2. Dynamic type specification contains the name of a type. The type for CREATE DATA can be specified dynamically.  (We have seen examples of this in earlier blogs of this series)
  3. Dynamic component specification contains the name of a component of a structure, such as the sort order for an internal table. (this was our example at the start of this blog)
  4. Dynamic clause specification contains a whole part of a statement. For example, all clauses of the Open SQL statement SELECT can be specified dynamically. In this case, the variable must be an internal table of character fields. (you will se examples of this shortly)
  5. Dynamic subroutine specification contains the name of a subroutine. Methods, functions, forms, programs, and transactions can be called dynamically.


Using Dynamic Tokens, Field Symbols, Clauses and References

Now let’s see how you would use dynamic tokens in the real world. In little program below, dynamic token specification, field symbols, and data references are used to implement a display program for any database table. It also illustrates using a WHERE clause as an input parameter. Take a look below….

 *& Report  dynamic_select_example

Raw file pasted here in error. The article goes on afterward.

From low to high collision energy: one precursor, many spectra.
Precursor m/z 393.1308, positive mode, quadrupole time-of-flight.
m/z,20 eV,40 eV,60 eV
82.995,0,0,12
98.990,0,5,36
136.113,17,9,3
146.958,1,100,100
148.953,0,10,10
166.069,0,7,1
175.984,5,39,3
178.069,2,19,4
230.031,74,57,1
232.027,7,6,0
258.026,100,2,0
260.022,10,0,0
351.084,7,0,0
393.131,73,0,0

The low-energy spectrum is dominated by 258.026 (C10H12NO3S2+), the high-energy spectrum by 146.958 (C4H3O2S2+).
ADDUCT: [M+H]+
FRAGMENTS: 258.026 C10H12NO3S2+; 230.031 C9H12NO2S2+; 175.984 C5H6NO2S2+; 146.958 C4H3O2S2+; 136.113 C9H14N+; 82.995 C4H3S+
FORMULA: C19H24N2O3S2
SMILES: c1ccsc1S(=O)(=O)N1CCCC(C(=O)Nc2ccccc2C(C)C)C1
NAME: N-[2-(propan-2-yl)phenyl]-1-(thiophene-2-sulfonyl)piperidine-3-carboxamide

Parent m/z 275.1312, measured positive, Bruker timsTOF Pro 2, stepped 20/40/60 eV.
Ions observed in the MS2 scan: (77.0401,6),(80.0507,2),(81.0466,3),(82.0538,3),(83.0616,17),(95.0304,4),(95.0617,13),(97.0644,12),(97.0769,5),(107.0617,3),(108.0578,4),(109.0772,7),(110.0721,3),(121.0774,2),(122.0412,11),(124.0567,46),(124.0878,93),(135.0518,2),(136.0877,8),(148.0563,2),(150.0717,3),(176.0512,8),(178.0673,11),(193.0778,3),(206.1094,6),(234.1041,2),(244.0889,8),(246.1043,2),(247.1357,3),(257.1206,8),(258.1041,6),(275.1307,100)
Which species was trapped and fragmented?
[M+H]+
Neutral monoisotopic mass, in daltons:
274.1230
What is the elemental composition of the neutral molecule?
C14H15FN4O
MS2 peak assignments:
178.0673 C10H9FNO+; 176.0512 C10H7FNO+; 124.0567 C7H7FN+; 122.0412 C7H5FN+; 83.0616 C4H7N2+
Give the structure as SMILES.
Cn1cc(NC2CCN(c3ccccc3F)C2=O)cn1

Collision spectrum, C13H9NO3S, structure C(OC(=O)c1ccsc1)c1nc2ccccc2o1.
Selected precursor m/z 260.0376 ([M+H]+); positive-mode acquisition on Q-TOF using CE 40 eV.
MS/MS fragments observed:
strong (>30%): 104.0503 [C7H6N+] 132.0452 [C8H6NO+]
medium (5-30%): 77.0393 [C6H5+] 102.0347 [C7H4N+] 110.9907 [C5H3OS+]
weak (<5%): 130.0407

PROGRAM dynamic_select_example.

 p_from(30) TYPE c DEFAULT 'T001L',
 p_where(255) TYPE c
 DEFAULT 'WERKS = ''PL01'' AND LGORT = ''SL01'' '.
 *       CLASS lcl_util DEFINITION
     write_struct IMPORTING p_struct TYPE any.
 ENDCLASS.                    "lcl_util DEFINITION
 *       CLASS lcl_util IMPLEMENTATION
   METHOD write_struct.
     <field> TYPE any.
     WRITE / '('.
       ASSIGN COMPONENT sy-index OF STRUCTURE p_struct TO <field>.
       IF sy-subrc <> 0.
       WRITE /4 <field>.
     WRITE / ')'.
   ENDMETHOD.                    "write_struct
 ENDCLASS.                    "lcl_util IMPLEMENTATION

 data_ref TYPE REF TO data,
 where_tab LIKE TABLE OF p_where.

 <line> TYPE any.


   CREATE DATA data_ref TYPE (p_from).
   ASSIGN data_ref->* TO <line>.
   APPEND p_where TO where_tab.

   SELECT * FROM (p_from) INTO <line> WHERE (where_tab).

     CALL METHOD lcl_util=>write_struct
         p_struct = <line>.


This program takes a database table name and a WHERE clause as input parameters. The parameters are initialized with values for the database table T001L. (Note that T001L is just an example; you could use any table.) Lets dissect the code and see what we are doing…